Do the Math

_MG_7934

I know not everyone is good at math. I am OK, but I quit after taking calculus. I don’t like math. I think back now to all the algebra, trigonometry and calculus that I took and I can honestly say that other than some of the more simple things about algebra, I’ve never used any of the rest of it. Perhaps that’s because I chose fields of work where I didn’t have to do lots of math or formulas. I don’t regret that one bit.

Now, it’s true that many people think of folks who live in the south as being rather, well, uneducated and simple-minded. I haven’t personally found that to be true at all. I think by and large it’s the accent that makes people have that belief. But then you come across a sign like the one in today’s photo and then you have to wonder.

ON THIS DAY IN HISTORY: in 1834, a fire at the LaLaurie mansion in New Orleans, Louisiana, led to the discovery of a torture chamber where slaves were routinely brutalized by Delphine LaLaurie. Rescuers found a 70-year-old black woman trapped in the kitchen during the fire because she was chained up while LaLaurie was busy saving her furniture. The woman later revealed that she had set the fire in an attempt to escape LaLaurie’s torture. She led authorities up to the attic, where seven slaves were tied with spiked iron collars.

After Delphine LaLaurie married her third husband, Louis LaLaurie, and moved into his estate on Royal Street, she immediately took control of the large number of slaves used as servants. LaLaurie was a well-known sadist, but the mistreatment of slaves by the wealthy and socially connected was not a matter for the police at the time.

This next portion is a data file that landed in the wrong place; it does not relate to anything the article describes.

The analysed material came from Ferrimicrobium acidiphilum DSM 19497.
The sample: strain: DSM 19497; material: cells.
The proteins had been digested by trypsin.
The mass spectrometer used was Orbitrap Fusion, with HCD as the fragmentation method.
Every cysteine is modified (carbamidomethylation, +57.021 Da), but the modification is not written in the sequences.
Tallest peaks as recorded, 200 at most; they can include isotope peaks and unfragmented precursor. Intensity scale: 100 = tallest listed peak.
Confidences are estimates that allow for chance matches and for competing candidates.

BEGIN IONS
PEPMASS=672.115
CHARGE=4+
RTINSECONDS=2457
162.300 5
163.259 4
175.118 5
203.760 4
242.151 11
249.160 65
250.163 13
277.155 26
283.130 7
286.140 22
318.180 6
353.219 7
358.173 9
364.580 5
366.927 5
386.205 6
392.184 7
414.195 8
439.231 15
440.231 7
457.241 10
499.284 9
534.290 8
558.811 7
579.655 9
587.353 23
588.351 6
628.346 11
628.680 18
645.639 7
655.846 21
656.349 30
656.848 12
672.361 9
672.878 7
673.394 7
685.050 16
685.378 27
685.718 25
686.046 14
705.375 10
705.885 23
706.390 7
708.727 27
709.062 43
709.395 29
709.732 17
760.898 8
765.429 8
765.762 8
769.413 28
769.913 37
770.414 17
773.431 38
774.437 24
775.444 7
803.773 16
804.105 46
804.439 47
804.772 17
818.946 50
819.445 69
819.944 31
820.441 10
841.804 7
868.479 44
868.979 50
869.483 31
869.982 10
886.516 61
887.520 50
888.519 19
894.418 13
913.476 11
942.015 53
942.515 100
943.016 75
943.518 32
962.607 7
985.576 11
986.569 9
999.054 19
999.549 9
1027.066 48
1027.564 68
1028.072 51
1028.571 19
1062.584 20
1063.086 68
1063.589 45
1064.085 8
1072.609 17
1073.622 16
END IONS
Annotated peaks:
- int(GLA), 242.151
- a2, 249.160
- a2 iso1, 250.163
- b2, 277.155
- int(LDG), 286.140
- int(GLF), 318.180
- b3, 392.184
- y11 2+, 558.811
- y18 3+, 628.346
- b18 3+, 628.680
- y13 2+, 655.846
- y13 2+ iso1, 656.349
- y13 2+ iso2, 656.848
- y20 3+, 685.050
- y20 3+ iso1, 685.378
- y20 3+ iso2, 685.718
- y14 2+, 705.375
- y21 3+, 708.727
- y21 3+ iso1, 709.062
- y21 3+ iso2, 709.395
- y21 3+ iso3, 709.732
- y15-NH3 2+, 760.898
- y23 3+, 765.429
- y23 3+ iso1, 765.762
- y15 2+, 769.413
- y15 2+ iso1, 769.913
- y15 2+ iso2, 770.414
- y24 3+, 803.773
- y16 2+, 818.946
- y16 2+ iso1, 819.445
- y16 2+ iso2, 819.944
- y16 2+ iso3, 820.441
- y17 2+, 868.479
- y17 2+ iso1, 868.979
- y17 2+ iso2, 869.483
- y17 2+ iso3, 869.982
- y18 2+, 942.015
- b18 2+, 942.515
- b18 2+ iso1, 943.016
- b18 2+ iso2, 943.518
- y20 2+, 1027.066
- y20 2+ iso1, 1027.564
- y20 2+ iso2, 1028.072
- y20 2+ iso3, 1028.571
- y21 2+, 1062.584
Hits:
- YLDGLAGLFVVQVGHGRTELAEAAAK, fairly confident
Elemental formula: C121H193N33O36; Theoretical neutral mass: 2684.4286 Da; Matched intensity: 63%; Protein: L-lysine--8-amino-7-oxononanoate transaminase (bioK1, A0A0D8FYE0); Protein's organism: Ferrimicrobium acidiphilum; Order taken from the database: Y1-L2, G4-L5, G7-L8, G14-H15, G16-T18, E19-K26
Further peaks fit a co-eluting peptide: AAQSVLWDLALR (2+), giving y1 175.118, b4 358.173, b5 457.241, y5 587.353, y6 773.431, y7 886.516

However, in 1833, Delphine chased a small slave girl with a whip until the girl fell off the roof of the house and died. LaLaurie tried to cover up the incident, but police found the body hidden in a well. Authorities decided to fine LaLaurie and force the sale of the other slaves on the estate.

LaLaurie foiled this plan by secretly arranging for her relatives and friends to buy the slaves. She then sneaked them back into the mansion, where she continued to torture them until the night of the fire in April 1834.

Apparently her Southern neighbors had some standards when it came to the treatment of slaves, because a mob gathered in protest after learning about LaLaurie’s torture chamber. She and her husband fled by boat, leaving the butler (who had also participated in the torture) to face the wrath of the crowd.

Although charges were never filed against LaLaurie, her reputation in upper-class society was destroyed. It is believed that she died in Paris in December 1842.

TRIVIA FOR TODAY: the horse head in the famous horse scene in The Godfather was actually a real, decapitated horse head.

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